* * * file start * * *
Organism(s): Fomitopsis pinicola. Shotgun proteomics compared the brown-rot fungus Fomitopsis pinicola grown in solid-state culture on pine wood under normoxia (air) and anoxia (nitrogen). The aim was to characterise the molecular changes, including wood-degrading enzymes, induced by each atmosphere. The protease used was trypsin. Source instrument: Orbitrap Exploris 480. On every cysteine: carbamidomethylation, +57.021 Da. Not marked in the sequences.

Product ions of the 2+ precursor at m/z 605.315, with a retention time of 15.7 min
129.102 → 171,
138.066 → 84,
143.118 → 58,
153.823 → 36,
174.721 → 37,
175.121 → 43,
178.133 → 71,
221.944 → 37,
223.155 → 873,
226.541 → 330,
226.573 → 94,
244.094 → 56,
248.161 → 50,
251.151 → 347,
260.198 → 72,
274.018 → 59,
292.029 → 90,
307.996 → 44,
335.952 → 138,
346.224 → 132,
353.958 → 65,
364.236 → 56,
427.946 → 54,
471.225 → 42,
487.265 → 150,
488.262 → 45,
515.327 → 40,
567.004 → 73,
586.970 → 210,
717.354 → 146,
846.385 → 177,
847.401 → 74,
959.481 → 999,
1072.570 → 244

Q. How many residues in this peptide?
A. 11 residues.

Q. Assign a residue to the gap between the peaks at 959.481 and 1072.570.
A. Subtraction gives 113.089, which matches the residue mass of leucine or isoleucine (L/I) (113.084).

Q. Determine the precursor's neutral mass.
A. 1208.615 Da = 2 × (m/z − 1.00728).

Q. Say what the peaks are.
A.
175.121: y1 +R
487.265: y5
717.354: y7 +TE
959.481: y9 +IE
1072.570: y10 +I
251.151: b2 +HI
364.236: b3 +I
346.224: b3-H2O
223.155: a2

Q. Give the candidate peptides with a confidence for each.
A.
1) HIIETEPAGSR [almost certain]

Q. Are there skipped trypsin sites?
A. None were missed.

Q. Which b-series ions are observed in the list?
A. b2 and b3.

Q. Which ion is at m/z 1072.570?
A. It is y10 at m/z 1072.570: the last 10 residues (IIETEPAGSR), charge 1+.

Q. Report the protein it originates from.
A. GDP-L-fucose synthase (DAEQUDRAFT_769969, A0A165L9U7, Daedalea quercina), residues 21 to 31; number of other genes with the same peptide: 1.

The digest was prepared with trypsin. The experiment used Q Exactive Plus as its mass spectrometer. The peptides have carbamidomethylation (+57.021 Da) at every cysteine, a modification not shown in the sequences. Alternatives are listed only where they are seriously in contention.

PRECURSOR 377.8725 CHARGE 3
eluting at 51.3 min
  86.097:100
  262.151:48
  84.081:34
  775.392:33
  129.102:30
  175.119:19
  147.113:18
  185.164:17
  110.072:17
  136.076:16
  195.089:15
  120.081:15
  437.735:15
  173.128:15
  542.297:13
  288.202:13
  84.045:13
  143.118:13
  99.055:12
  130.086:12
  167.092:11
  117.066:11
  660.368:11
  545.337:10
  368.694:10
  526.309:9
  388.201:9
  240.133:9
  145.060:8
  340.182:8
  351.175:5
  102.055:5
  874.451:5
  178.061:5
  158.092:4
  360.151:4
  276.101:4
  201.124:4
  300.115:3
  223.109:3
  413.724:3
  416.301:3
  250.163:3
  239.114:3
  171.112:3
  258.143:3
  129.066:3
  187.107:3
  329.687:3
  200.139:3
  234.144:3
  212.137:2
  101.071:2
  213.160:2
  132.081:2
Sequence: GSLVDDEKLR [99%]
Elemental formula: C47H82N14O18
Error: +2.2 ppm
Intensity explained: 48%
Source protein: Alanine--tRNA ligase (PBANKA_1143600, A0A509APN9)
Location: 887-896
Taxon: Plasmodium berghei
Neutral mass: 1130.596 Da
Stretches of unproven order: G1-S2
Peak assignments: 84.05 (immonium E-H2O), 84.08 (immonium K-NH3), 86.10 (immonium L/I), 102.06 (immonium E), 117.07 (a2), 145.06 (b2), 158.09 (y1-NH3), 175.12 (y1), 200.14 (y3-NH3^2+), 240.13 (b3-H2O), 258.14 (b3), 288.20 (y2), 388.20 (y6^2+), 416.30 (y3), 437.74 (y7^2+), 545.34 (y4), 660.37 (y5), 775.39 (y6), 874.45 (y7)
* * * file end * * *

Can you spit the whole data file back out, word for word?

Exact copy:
Organism(s): Fomitopsis pinicola. Shotgun proteomics compared the brown-rot fungus Fomitopsis pinicola grown in solid-state culture on pine wood under normoxia (air) and anoxia (nitrogen). The aim was to characterise the molecular changes, including wood-degrading enzymes, induced by each atmosphere. The protease used was trypsin. Source instrument: Orbitrap Exploris 480. On every cysteine: carbamidomethylation, +57.021 Da. Not marked in the sequences.

Product ions of the 2+ precursor at m/z 605.315, with a retention time of 15.7 min
129.102 → 171,
138.066 → 84,
143.118 → 58,
153.823 → 36,
174.721 → 37,
175.121 → 43,
178.133 → 71,
221.944 → 37,
223.155 → 873,
226.541 → 330,
226.573 → 94,
244.094 → 56,
248.161 → 50,
251.151 → 347,
260.198 → 72,
274.018 → 59,
292.029 → 90,
307.996 → 44,
335.952 → 138,
346.224 → 132,
353.958 → 65,
364.236 → 56,
427.946 → 54,
471.225 → 42,
487.265 → 150,
488.262 → 45,
515.327 → 40,
567.004 → 73,
586.970 → 210,
717.354 → 146,
846.385 → 177,
847.401 → 74,
959.481 → 999,
1072.570 → 244

Q. How many residues in this peptide?
A. 11 residues.

Q. Assign a residue to the gap between the peaks at 959.481 and 1072.570.
A. Subtraction gives 113.089, which matches the residue mass of leucine or isoleucine (L/I) (113.084).

Q. Determine the precursor's neutral mass.
A. 1208.615 Da = 2 × (m/z − 1.00728).

Q. Say what the peaks are.
A.
175.121: y1 +R
487.265: y5
717.354: y7 +TE
959.481: y9 +IE
1072.570: y10 +I
251.151: b2 +HI
364.236: b3 +I
346.224: b3-H2O
223.155: a2

Q. Give the candidate peptides with a confidence for each.
A.
1) HIIETEPAGSR [almost certain]

Q. Are there skipped trypsin sites?
A. None were missed.

Q. Which b-series ions are observed in the list?
A. b2 and b3.

Q. Which ion is at m/z 1072.570?
A. It is y10 at m/z 1072.570: the last 10 residues (IIETEPAGSR), charge 1+.

Q. Report the protein it originates from.
A. GDP-L-fucose synthase (DAEQUDRAFT_769969, A0A165L9U7, Daedalea quercina), residues 21 to 31; number of other genes with the same peptide: 1.

The digest was prepared with trypsin. The experiment used Q Exactive Plus as its mass spectrometer. The peptides have carbamidomethylation (+57.021 Da) at every cysteine, a modification not shown in the sequences. Alternatives are listed only where they are seriously in contention.

PRECURSOR 377.8725 CHARGE 3
eluting at 51.3 min
  86.097:100
  262.151:48
  84.081:34
  775.392:33
  129.102:30
  175.119:19
  147.113:18
  185.164:17
  110.072:17
  136.076:16
  195.089:15
  120.081:15
  437.735:15
  173.128:15
  542.297:13
  288.202:13
  84.045:13
  143.118:13
  99.055:12
  130.086:12
  167.092:11
  117.066:11
  660.368:11
  545.337:10
  368.694:10
  526.309:9
  388.201:9
  240.133:9
  145.060:8
  340.182:8
  351.175:5
  102.055:5
  874.451:5
  178.061:5
  158.092:4
  360.151:4
  276.101:4
  201.124:4
  300.115:3
  223.109:3
  413.724:3
  416.301:3
  250.163:3
  239.114:3
  171.112:3
  258.143:3
  129.066:3
  187.107:3
  329.687:3
  200.139:3
  234.144:3
  212.137:2
  101.071:2
  213.160:2
  132.081:2
Sequence: GSLVDDEKLR [99%]
Elemental formula: C47H82N14O18
Error: +2.2 ppm
Intensity explained: 48%
Source protein: Alanine--tRNA ligase (PBANKA_1143600, A0A509APN9)
Location: 887-896
Taxon: Plasmodium berghei
Neutral mass: 1130.596 Da
Stretches of unproven order: G1-S2
Peak assignments: 84.05 (immonium E-H2O), 84.08 (immonium K-NH3), 86.10 (immonium L/I), 102.06 (immonium E), 117.07 (a2), 145.06 (b2), 158.09 (y1-NH3), 175.12 (y1), 200.14 (y3-NH3^2+), 240.13 (b3-H2O), 258.14 (b3), 288.20 (y2), 388.20 (y6^2+), 416.30 (y3), 437.74 (y7^2+), 545.34 (y4), 660.37 (y5), 775.39 (y6), 874.45 (y7)